CLOSINGS/DELAYS: Find Virginia closings and delays here

Teen smoking hits record low in Virginia; teen vaping concerns remain

RICHMOND, Va. — Teen cigarette smoking in the Commonwealth has hit an all-time low, according to a survey conducted by the Virginia Department of Health.

At just 6.5 percent, teenage smoking is Virginia is far below the national average of 7.6 percent, according to the Centers for Disease Control and Prevention.

Despite the record low numbers in Virginia, the 2017 Virginia Youth Survey found that more high school students are using alcohol, marijuana, and e-cigarettes.

“While we are heartened by the continuing downward trend of youth cigarette smoking, we remain concerned that young people are at risk of marijuana use as well as alcohol and nicotine addiction,” said Virginia Foundation for Healthy Youth (VFHY) Executive Director Marty Kilgore.

“An integral part of the Virginia Plan for Well-Being is to reduce premature death, disease, and disability related to tobacco use among young people by preventing tobacco use and promoting quitting,” State Health Commissioner Dr. M. Norman Oliver said. “This survey underscores the importance of collaboration and community engagement in assuring healthier behaviors in our youth and adults.”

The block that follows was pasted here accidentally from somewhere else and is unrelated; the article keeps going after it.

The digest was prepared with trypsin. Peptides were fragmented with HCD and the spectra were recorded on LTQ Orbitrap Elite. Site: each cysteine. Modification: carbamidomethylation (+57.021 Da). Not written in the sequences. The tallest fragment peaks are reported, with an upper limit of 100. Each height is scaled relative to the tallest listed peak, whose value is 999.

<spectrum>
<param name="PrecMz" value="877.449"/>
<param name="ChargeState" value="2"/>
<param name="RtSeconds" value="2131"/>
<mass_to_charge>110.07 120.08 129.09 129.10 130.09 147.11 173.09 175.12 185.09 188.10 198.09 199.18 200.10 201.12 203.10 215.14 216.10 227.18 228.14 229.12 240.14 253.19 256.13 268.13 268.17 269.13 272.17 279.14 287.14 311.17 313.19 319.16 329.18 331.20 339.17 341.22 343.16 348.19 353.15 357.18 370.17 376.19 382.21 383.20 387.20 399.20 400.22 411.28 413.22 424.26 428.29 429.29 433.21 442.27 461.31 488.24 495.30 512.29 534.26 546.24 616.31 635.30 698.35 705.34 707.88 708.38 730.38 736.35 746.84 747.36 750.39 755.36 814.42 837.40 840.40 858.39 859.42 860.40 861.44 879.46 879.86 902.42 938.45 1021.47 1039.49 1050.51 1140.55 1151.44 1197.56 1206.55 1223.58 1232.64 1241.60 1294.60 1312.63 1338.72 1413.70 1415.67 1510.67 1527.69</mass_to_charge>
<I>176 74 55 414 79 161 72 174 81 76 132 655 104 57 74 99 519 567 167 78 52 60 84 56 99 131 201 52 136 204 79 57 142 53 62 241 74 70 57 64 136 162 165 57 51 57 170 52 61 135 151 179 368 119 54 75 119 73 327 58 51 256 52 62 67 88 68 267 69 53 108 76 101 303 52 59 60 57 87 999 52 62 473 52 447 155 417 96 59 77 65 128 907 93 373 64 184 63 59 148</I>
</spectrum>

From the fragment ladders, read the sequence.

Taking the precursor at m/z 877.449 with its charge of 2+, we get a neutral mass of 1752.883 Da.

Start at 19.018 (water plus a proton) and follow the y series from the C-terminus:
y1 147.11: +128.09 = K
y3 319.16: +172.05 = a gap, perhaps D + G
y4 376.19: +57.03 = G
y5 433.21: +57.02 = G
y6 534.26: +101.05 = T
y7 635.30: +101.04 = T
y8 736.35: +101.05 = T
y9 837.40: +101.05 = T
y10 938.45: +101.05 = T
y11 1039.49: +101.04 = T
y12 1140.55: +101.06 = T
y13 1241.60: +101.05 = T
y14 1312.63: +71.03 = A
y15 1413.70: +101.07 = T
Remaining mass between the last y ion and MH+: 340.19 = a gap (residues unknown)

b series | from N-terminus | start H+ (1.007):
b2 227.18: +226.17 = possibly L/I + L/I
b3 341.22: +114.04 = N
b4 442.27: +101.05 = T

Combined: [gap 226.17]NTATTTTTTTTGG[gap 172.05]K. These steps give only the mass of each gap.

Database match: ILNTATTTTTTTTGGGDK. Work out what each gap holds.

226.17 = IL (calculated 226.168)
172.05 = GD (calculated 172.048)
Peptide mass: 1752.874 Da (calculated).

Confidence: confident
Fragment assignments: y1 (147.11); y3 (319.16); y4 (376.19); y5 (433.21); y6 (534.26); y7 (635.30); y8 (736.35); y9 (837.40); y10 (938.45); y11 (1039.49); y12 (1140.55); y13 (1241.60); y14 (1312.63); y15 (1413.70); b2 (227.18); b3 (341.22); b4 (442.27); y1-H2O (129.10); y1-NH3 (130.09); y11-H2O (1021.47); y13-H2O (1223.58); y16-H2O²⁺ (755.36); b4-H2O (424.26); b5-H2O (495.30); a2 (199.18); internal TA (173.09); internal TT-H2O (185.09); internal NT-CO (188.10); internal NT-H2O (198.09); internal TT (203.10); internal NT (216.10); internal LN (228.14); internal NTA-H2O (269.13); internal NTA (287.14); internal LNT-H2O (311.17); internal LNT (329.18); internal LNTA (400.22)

The survey found that 5 percent of Virginia high school students currently drink alcohol, 2 percent are current marijuana users and at least 11.8 percent are current e-cigarette users.

It is unclear if the 11.8 percent of e-cigarette users includes Juul users. The survey did not include language about Juul, which teens may consider to be different from an e-cigarette.

Earlier this year, the US Food and Drug Administration called underage use of e-vapor products an epidemic. The FDA took ‘historic action’ against retailers and manufacturers to provide plans to mitigate underage use of e-vapor products.

Tuesday, Juul announced plans to eliminate some of its social media accounts and stop most flavored products from the market as part of a plan to restrict access to minors.

The youth survey used a scientifically selected sample of more than 11,000 public and charter middle school and high school students at more than 140 schools in 55 school districts statewide during fall 2017.